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Actor Tchéky Karyo talks about the new series of Baptiste

Tchéky Karyo’s detective from The Missing has returned to the BBC One spin-off series Baptiste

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Tchéky’ a star of over 100 films and both series of The Missing where he starred as the French detective Julien Baptiste, who was diagnosed with a brain tumour in series two.

We caught up with him to talk through the highly-anticipated new series.

“Baptiste is recovering from surgery and he doesn’t want to get drawn back into the police world but while on vacation with his wife, he gets a call from an old colleague and it starts from there. He does realize his own fragility, how he is ‘not the man I used to be’.

“The tumour is part of Baptiste’s story and his character of course; it’s now part of who he is but there is something stronger than him as a character - his work, the way he thinks and acts as a detective.

“Huge credit to the writer of the series, the brothers Harry and Jack Williams, for their imagination, their sensitivity and for allowing me to explore and get into Baptiste as a character. I’m extremely proud of him.

“At first I was anxious to do it because I was afraid by the subject but Tom Shankland’s directing of the first Missing series – the way he worked with me – made me want to jump into the project and it was one of the best experiences I’ve had as an actor. The series has received such recognition and affection in the UK, it’s fantastic and such a gift.

“I have had a personal experience of the effect that a brain tumour diagnosis can have on someone. A friend of mine began to behave differently all of a sudden and it was only when his wife explained to me that he had a brain tumour that I understood why that was.

“All that was needed was some understanding and some patience.”

Tchéky has supported the work we do for several years now, including previous Brain Tumour Awareness Month (BTAM) campaigns.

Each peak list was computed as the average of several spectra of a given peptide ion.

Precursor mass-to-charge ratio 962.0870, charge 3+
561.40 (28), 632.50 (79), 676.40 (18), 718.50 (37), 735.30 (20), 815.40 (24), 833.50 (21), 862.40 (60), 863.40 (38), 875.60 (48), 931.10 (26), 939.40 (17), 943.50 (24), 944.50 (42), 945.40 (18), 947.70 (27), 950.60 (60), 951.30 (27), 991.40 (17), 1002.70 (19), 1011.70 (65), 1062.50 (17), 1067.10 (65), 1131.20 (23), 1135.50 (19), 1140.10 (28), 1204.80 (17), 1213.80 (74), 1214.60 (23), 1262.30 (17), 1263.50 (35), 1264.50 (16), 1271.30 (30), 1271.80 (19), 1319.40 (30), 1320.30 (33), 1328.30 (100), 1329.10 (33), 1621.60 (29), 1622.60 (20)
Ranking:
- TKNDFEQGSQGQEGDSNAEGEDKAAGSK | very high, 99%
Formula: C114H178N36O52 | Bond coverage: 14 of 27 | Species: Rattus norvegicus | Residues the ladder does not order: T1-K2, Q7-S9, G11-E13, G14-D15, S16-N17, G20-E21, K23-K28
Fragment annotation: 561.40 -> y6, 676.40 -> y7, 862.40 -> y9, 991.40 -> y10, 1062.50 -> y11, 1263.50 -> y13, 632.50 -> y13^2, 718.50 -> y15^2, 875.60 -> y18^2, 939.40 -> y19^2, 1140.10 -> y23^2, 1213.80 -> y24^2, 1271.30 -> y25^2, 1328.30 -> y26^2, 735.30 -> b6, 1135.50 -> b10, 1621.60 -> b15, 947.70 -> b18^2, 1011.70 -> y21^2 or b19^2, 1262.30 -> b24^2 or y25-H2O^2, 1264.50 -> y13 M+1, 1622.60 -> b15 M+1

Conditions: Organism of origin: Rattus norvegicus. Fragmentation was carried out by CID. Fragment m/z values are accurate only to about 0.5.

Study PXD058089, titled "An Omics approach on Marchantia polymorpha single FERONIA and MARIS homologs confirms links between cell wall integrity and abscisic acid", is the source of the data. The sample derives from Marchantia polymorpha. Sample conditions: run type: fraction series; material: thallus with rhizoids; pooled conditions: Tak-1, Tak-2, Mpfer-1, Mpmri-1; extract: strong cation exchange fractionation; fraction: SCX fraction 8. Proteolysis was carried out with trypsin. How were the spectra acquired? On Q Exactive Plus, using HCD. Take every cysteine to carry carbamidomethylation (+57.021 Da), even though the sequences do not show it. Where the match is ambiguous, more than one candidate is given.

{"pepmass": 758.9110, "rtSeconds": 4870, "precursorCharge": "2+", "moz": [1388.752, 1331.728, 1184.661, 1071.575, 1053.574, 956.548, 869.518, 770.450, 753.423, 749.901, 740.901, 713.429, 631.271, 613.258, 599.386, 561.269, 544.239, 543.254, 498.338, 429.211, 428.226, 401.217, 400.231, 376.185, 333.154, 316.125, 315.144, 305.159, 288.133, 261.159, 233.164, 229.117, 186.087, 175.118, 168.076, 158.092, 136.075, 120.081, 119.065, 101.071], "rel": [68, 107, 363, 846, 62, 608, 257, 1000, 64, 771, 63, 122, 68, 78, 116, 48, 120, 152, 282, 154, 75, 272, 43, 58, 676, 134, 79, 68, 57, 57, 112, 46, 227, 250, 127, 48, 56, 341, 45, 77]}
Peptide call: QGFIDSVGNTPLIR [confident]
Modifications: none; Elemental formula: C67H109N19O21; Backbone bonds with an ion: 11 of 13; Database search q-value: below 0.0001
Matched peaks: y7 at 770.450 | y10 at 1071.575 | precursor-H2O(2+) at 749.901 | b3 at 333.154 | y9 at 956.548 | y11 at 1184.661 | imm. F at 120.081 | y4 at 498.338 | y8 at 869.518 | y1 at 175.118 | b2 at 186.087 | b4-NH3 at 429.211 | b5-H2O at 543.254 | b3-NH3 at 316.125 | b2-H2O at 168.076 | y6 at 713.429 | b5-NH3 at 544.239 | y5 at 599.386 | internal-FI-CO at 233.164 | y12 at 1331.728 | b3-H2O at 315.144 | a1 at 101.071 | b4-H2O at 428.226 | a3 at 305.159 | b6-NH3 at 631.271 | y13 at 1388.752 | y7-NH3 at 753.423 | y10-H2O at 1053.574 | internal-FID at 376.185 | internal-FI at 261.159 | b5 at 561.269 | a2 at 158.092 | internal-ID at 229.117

Baptiste continues this Sunday BBC One at 9pm.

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The aim of The Brain Tumour Charity's Family Days is to provide a fun, relaxing, and supportive experience for families affected by a brain tumour. Our Family Days also provide the opportunity for parents and children to meet others experiencing similar difficulties and share their stories.

My hair is part of my identity, so losing it really affected my confidence.

Read Emeline's story

It was mentioned that the radiotherapy might make me lose my hair, but not how much, as it’s different for everyone.

By session 17, I was half bald, with a ‘reverse monk’ hairstyle. I felt very self-conscious, so took back some control and shaved it all off.

There’s no quick fix to get your confidence back, but you can learn how to accessorise and style yourself. Treat yourself and find ways to make your new look seem purposeful. I bought lots of earrings: dangly, colourful, tasselled – as many colours and styles as I could find!

My friends were very supportive and, if I told them I was having a crisis of confidence, they’d build me back up.

I’ve had so many emotions, but I’ve had the chance to try new styles I wouldn’t have otherwise. Losing your hair will suck, there’s no denying it. But you aren’t alone and there are people you can talk to who understand what it’s like.

Just learn what works for you, trust your instincts and talk to people – that’s the best thing you can do for yourself.

Emeline Gilhooley, diagnosed with a grade 3 brain tumour in 2018 and whose hair has now grown back.

You can find more stories from our community, as well as tips, advice and peer-led support, in ourOnline Support Communities.

The aim of The Brain Tumour Charity's Family Days is to provide a fun, relaxing, and supportive experience for families affected by a brain tumour. Our Family Days also provide the opportunity for parents and children to meet others experiencing similar difficulties and share their stories.
The aim of The Brain Tumour Charity's Family Days is to provide a fun, relaxing, and supportive experience for families affected by a brain tumour. Our Family Days also provide the opportunity for parents and children to meet others experiencing similar difficulties and share their stories.

The aim of The Brain Tumour Charity's Family Days is to provide a fun, relaxing, and supportive experience for families affected by a brain tumour. Our Family Days also provide the opportunity for parents and children to meet others experiencing similar difficulties and share their stories.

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Press office contact details:

Phone: Mon-Fri, 9am-5pm: 01252 237864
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